> method in the class interface or to declare a static function in the
    > implementation translation unit. I guess the major difference is that a
    > member function knows about the calling instance, and has access to
    > other private data. So, it depends on what the function does.


    Certainly. Your question is a little confusing. What issue are you
    concerned about? Non-virtual? Static? Private function? Private data?
    Do you have a specific example in mind?
     
    jeffc, Oct 10, 2003
    #4
  5. David Rubin

    lilburne Guest

    David Rubin wrote:

    > "Ali R." wrote:
    >
    >
    >>"David Rubin" <> wrote in message
    >>news:...
    >>
    >>>Is there ever a good reason to declare private non-virtual member
    >>>functions in a class definition?

    >
    >
    > [snip - top-posting fixed]
    >
    >>lets say that you have methods A and B which do something that are kinda
    >>similar, methods could be virtual or may not besides the point. so you as a
    >>good programmer will isolate the similarities and put in method C.

    >
    >
    > What I was really after was whether to declare a non-virtual private
    > method in the class interface or to declare a static function in the
    > implementation translation unit. I guess the major difference is that a
    > member function knows about the calling instance, and has access to
    > other private data. So, it depends on what the function does.
    >


    I don't like adding private member functions to a class. In
    my experience private methods are usually either internal
    implementation details, helper methods for the class, or
    encapsulate some common code and I don't think this sort of
    stuff belongs in the class header.

    Personally I'd consider creating an auxillary class for
    those private methods. It keeps the implementation details
    out of the primary classes interface, so you can fiddle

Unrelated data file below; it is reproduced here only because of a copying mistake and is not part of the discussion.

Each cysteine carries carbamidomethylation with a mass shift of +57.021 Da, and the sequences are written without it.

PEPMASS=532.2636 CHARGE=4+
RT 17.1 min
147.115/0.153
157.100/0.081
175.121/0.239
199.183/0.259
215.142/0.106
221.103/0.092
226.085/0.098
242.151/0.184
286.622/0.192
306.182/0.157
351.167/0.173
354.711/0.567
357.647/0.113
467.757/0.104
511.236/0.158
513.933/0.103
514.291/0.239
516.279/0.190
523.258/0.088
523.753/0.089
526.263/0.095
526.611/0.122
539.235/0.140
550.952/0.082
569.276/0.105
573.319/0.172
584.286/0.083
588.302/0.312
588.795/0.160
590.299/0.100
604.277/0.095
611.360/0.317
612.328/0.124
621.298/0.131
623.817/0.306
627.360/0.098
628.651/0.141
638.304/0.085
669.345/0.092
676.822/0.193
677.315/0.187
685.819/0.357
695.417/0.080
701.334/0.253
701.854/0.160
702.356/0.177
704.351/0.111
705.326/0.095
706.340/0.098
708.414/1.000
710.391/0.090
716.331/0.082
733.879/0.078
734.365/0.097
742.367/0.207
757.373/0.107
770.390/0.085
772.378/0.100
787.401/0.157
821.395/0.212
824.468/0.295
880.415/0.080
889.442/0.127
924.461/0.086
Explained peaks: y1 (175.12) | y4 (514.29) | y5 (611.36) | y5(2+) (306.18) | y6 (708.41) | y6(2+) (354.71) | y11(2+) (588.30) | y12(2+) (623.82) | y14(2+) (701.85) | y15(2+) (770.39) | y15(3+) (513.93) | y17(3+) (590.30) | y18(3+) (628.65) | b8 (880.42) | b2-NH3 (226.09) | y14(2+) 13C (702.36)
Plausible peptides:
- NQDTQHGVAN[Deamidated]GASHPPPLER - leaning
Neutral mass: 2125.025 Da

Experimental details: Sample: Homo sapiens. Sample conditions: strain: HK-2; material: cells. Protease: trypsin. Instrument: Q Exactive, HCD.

about with it without causing client code to recompile, and
    frequently the 'private methods' are actually useful outside
    of the class anyway. In a large system you can often find
    that a method you are about to write is already lurking
    around as some private method in some obscure class.

    In some cases though a private method makes sense, for
    example if the method is making non-trivial usage of the
    classes internal data, but I'd consider the auxillary class
    first.
     
    lilburne, Oct 11, 2003
    #5
  6. David Rubin

    Jerry Coffin Guest

    In article <>,
    says...
    > Is there ever a good reason to declare private non-virtual member
    > functions in a class definition?


    Yes -- semi-regularly, AAMOF (YYMV, of course). One that comes up
    fairly frequently is having a ctor that you'd like to have call another.
    Unfortunately, that doesn't work; the usual cure is to write a private
    function for use by both ctors.

    > As far as private virtual function are concerned, my understanding is
    > that, if you have a (public) function which calls an private virtual
    > function in the base class, the behavior can be changed by overriding
    > the private virtual function in the derived class (but leaving the
    > calling function unchanged). This at least seems useful.


    It is. Just FWIW, the function is often a friend, and frequently an
    overloaded operator.

    --
    Later,
    Jerry.

    The universe is a figment of its own imagination.
     
    Jerry Coffin, Oct 11, 2003
    #6